March 11, 2009: Many Teamster members are worried about their retirement and want to know more about how their pension works and how they are protected.
In part one of a series of educational articles on Teamster pensions, Teamsters for a Democratic Union collected some of the most frequently asked questions and got answers from pension attorneys and fund managers.
This month, we’ll look at questions from Teamster multi-employer funds. In the next issue of Convoy, we’ll take a look at questions from the new UPS pension fund.
Do you have a question about your pension? We can help. Call Teamsters for a Democratic Union at (313) 842-2600, or email info [at] tdu [dot] org.
Q: Why do some Teamster pension funds pay better benefits than others, even to Teamsters at the same company, such as UPS or YRC?
This is a big question with no single answer. It’s true that various regional (and local) pension plans pay different benefits, sometimes substantially different.
One important element is the degree to which a pension fund has a broad base of participating companies, including in growing or healthy industries. The Western Conference Fund, for example, maintains a broad base of participating employers. The Central States Fund has a narrower base, and is thus more dependent on freight, carhaul, construction, and grocery distribution companies.
A related element is the question of UPS part-timers as participants. This is a young and growing demographic which helps to support a healthy fund. Unfortunately, only the Upstate New York, New England, and Western Conference Funds have UPS part-timers in the fund.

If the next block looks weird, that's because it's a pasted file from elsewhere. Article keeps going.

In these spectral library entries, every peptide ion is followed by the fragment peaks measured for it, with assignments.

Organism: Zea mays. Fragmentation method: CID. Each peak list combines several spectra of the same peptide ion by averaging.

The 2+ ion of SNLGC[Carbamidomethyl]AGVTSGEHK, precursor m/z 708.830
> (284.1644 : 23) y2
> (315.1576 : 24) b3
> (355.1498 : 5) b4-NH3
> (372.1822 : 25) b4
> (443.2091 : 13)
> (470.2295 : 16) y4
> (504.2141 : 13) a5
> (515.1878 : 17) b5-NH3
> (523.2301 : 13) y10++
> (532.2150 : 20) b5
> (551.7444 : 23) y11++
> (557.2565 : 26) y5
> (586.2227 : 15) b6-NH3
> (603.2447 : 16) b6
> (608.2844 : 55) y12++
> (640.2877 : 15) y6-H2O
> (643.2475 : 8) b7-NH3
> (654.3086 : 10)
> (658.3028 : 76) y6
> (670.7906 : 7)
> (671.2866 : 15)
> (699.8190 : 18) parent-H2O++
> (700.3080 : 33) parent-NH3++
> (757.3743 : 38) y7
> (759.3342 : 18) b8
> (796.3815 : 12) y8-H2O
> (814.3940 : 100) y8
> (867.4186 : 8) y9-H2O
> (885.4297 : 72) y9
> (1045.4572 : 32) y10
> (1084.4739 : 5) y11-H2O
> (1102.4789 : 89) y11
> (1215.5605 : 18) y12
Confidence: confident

There are a number of other factors in why benefits vary, including: investment strategies, funding level policies, and benefit structures. Pension benefit levels are set by the trustees; half of them are Teamster officials, and half are employers.
To read TDU’s special report on the Pension Divide and to see a comparison between the best and worst-paying Teamster plans, go to www.tdu.org/pensiondivide.
Q: Can my pension be cut?
Yes and no. Your pension future accruals can be cut, and most Teamster funds have cut the accrual rate, which is the amount your pension will go up each year in the future.
Fortunately there is an anti-cutback provision in federal pension law, making it harder to cut already-earned pension credits. Those cannot be cut, unless your pension fund gives you notice that it is in critical status, also called the Red Zone.
TDU has consistently fought to maintain the anti-cutback protection, even when our International Union was fighting to eliminate that good law.
The fact that a pension fund is in the Red Zone does not necessarily mean it will cut already-earned credits; for example, the Central States and New England funds, which are in the Red Zone, have not done so.
Q: What happens if my pension fund goes bankrupt?
This is fairly unchartered water, because generally multi-employer union plans have not failed, as too many single-employer plans have.
The Pension Benefit Guaranty Corporation (PBGC) provides partial benefits to workers from failed plans.
The PBGC is financed by premiums paid by pension plans. Multi-employer plans pay lower premiums because they are more secure.
The PBGC is not nearly big enough to handle the pension crisis facing American workers and retirees: we need a pension bail-out, just as the banks have been bailed out.
Fortunately, while some of our Teamster pension funds are in serious condition, none is on the verge of failure.
Q: Would I be better off with a company pension?
In the great majority of cases, the answer is no. Millions of retirees in company pension plans have had benefits cut.
Multi-employer pension plans, like our Teamster funds, are still the safest bet for a secure retirement. We need to strengthen and defend our union plans, not let companies break our funds up or lure us into less-secure company plans.